Evaluation complacency or evaluation inertia? A study of evaluative metrics and research practices in Irish universities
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|Title:||Evaluation complacency or evaluation inertia? A study of evaluative metrics and research practices in Irish universities||Authors:||Ma, Lai
|Permanent link:||http://hdl.handle.net/10197/10583||Date:||16-Apr-2019||Online since:||2019-05-21T13:17:52Z||Abstract:||Evaluative metrics have been used for research assessment in most universities and funding agencies with the assumption that more publications and higher citation counts imply increased productivity and better quality of research. This study investigates the understanding and perceptions of metrics, as well as the influences and implications of the use of evaluative metrics on research practices, including choice of research topics and publication channels, citation behavior, and scholarly communication in Irish universities. Semi-structured, in-depth interviews were conducted with researchers from the humanities, the social sciences, and the sciences in various career stages. Our findings show that there are conflicting attitudes toward evaluative metrics in principle and in practice. The phenomenon is explained by two concepts: evaluation complacency and evaluation inertia. We conclude that evaluative metrics should not be standardized and institutionalized without a thorough examination of their validity and reliability and without having their influences on academic life, research practices, and knowledge production investigated. We also suggest that an open and public discourse should be supported for the discussion of evaluative metrics in the academic community.||Type of material:||Journal Article||Publisher:||Oxford University Press (OUP)||Journal:||Research Evaluation||Copyright (published version):||2019 the Authors||Keywords:||Evaluative metrics; Research assessment; Research practices; Citation behaviour; Evaluation complacency; Evaluation inertia||DOI:||10.1093/reseval/rvz008||Language:||en||Status of Item:||Peer reviewed|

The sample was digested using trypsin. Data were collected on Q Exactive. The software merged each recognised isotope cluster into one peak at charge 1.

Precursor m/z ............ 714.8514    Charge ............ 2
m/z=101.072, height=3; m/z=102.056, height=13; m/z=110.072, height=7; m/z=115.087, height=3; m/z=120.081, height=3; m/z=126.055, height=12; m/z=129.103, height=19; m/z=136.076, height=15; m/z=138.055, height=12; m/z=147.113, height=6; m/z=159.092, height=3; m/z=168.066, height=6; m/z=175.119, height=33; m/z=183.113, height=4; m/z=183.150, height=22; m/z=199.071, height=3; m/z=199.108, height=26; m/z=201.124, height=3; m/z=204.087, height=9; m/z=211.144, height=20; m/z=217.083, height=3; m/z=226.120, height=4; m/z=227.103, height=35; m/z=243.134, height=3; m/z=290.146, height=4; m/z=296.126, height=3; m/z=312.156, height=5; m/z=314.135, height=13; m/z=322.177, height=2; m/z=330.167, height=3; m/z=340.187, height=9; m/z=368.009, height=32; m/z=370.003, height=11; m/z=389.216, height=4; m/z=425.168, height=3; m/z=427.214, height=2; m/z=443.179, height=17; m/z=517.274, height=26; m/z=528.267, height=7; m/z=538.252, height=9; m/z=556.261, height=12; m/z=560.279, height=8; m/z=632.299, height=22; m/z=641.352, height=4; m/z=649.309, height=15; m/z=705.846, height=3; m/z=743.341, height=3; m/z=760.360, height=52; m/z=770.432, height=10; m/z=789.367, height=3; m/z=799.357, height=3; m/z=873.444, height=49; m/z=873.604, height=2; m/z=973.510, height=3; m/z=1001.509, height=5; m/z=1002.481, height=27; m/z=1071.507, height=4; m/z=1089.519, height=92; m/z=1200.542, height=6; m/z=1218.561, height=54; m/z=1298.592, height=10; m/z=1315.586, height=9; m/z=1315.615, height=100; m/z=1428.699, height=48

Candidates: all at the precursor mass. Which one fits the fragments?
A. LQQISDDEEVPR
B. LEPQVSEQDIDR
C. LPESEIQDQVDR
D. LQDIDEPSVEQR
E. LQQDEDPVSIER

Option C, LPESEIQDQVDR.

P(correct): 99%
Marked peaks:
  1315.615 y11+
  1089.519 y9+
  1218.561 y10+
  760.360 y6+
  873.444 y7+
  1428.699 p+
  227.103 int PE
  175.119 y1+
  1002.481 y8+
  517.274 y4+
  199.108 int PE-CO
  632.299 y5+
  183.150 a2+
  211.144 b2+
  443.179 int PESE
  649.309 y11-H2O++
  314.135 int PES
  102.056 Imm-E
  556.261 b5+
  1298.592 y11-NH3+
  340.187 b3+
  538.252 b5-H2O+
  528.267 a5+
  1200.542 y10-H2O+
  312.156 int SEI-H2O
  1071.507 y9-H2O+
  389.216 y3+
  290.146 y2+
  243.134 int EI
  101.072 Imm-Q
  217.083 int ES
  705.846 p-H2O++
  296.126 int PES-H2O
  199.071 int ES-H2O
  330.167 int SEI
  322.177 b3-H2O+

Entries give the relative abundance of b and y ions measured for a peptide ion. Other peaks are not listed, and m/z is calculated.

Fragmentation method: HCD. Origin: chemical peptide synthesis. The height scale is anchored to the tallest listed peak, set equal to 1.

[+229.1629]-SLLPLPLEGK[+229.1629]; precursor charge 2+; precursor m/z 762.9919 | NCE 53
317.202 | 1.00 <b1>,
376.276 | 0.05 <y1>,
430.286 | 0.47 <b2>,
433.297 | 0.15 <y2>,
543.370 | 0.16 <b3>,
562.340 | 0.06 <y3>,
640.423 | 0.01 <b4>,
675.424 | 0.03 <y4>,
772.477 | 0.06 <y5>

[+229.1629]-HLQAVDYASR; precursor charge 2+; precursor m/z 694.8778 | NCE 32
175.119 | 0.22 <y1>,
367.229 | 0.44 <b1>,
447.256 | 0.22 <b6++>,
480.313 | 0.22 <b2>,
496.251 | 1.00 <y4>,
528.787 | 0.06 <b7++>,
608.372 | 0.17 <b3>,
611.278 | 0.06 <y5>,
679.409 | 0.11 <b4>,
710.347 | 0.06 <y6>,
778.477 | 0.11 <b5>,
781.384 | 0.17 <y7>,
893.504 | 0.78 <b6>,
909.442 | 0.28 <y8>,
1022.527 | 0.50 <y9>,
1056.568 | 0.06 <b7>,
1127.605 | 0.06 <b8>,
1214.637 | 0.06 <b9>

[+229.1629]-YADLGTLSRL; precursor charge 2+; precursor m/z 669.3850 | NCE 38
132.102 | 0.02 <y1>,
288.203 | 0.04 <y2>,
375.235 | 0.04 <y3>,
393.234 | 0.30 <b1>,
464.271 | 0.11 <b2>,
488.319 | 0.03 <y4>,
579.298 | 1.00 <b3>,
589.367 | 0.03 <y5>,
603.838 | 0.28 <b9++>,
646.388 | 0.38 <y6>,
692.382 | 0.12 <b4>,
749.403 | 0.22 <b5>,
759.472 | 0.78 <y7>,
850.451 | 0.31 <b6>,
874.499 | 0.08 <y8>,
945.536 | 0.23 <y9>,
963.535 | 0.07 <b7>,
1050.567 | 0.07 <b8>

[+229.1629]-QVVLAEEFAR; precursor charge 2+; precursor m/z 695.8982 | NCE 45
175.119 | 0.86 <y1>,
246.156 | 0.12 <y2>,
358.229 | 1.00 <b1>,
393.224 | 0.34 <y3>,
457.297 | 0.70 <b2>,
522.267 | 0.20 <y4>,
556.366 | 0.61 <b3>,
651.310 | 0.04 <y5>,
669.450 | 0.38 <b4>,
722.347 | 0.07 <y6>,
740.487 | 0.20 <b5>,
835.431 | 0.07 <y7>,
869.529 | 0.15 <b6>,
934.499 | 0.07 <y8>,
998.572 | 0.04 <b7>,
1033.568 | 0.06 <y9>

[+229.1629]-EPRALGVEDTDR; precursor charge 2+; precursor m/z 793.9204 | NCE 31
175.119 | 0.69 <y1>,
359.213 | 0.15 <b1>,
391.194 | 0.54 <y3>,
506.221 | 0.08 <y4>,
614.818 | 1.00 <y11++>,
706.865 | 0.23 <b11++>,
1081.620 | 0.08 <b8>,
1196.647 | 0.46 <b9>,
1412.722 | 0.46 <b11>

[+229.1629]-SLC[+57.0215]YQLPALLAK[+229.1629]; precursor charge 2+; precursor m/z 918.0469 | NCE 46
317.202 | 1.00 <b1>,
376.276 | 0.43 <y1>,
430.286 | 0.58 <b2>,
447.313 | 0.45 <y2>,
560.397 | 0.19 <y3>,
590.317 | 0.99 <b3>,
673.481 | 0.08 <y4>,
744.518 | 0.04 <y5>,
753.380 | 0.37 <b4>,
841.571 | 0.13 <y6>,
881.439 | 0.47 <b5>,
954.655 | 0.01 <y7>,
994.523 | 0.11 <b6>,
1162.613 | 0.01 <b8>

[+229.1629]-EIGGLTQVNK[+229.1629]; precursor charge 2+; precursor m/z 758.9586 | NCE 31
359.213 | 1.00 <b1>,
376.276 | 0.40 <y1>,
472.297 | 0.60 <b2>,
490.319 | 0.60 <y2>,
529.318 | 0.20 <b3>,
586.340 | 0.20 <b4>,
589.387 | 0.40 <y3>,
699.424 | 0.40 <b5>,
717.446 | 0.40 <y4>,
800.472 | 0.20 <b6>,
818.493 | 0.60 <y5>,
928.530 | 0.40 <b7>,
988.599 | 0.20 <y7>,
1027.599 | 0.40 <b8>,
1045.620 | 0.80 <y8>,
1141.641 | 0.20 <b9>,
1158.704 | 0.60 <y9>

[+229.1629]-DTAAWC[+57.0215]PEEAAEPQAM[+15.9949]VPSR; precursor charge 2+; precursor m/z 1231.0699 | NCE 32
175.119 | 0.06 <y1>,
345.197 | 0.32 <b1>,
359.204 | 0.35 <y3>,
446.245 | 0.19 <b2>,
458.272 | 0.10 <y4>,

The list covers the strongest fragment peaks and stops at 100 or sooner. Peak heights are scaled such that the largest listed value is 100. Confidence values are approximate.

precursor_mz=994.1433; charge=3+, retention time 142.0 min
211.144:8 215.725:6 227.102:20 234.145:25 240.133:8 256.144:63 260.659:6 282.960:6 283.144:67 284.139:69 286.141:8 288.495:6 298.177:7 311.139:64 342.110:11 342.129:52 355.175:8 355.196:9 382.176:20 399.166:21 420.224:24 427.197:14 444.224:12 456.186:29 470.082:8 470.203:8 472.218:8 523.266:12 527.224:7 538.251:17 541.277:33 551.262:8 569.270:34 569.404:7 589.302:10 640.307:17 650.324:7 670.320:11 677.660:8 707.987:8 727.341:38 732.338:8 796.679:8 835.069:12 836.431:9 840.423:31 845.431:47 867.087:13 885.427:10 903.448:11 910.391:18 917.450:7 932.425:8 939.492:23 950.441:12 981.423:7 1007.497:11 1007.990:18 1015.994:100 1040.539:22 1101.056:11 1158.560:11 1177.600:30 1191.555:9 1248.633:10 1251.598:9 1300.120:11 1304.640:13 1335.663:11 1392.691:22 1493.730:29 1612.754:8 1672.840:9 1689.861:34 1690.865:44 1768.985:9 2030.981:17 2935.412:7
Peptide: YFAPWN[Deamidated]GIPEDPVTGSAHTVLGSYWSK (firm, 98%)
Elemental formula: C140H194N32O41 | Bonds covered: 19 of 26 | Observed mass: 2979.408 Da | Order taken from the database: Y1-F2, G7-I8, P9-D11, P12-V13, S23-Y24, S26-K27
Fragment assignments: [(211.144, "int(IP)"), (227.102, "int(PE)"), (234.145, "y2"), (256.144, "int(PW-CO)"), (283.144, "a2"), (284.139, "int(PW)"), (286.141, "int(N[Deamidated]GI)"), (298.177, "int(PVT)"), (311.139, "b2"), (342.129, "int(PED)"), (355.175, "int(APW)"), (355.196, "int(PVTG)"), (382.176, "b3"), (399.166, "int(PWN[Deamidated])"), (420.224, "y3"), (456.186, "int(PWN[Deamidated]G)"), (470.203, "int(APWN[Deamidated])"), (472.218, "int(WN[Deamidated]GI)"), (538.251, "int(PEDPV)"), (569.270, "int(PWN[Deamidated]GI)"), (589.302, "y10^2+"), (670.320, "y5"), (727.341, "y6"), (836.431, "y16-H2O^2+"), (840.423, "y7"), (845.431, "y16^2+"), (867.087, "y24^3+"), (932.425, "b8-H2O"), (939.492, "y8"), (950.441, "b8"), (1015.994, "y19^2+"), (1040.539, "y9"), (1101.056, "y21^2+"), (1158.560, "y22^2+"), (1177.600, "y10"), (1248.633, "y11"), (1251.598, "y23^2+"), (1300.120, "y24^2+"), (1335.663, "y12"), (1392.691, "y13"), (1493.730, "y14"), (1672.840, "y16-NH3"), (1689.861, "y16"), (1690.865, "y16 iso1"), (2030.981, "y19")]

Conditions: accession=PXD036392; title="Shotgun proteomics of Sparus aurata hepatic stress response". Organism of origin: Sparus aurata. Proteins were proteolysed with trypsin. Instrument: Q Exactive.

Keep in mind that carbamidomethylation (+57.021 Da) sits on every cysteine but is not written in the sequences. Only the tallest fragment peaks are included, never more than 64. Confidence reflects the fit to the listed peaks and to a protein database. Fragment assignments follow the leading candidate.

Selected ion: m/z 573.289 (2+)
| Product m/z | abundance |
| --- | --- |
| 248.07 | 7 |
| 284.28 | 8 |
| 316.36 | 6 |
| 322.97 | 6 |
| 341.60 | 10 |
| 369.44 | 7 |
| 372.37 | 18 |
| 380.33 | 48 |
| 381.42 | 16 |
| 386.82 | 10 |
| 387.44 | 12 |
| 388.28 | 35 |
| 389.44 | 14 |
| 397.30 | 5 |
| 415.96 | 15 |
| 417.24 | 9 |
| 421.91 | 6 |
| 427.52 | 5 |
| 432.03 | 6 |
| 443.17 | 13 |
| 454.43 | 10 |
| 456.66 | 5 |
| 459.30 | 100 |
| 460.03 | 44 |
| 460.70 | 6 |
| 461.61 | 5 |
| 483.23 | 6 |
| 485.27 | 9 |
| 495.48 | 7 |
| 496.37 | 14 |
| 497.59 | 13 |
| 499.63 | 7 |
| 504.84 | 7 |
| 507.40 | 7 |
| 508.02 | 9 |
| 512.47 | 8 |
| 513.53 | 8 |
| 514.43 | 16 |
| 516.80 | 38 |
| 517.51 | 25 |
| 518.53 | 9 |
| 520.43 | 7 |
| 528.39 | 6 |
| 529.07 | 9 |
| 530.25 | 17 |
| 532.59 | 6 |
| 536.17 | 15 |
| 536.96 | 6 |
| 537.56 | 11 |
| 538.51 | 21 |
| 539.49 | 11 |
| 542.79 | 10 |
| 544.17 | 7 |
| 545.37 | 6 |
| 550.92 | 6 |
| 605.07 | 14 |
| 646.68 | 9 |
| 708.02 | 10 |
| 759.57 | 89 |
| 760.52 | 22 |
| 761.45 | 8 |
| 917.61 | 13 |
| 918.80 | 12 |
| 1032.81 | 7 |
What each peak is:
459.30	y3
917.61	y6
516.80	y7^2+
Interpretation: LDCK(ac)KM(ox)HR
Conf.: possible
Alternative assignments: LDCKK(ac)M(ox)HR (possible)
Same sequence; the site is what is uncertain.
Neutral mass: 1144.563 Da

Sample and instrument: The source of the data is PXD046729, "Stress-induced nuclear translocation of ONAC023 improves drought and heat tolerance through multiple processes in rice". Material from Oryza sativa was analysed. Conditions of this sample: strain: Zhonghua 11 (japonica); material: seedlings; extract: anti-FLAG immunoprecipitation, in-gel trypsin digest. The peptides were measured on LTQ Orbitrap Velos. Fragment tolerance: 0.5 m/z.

|Appears in Collections:||Information and Communication Studies Research Collection|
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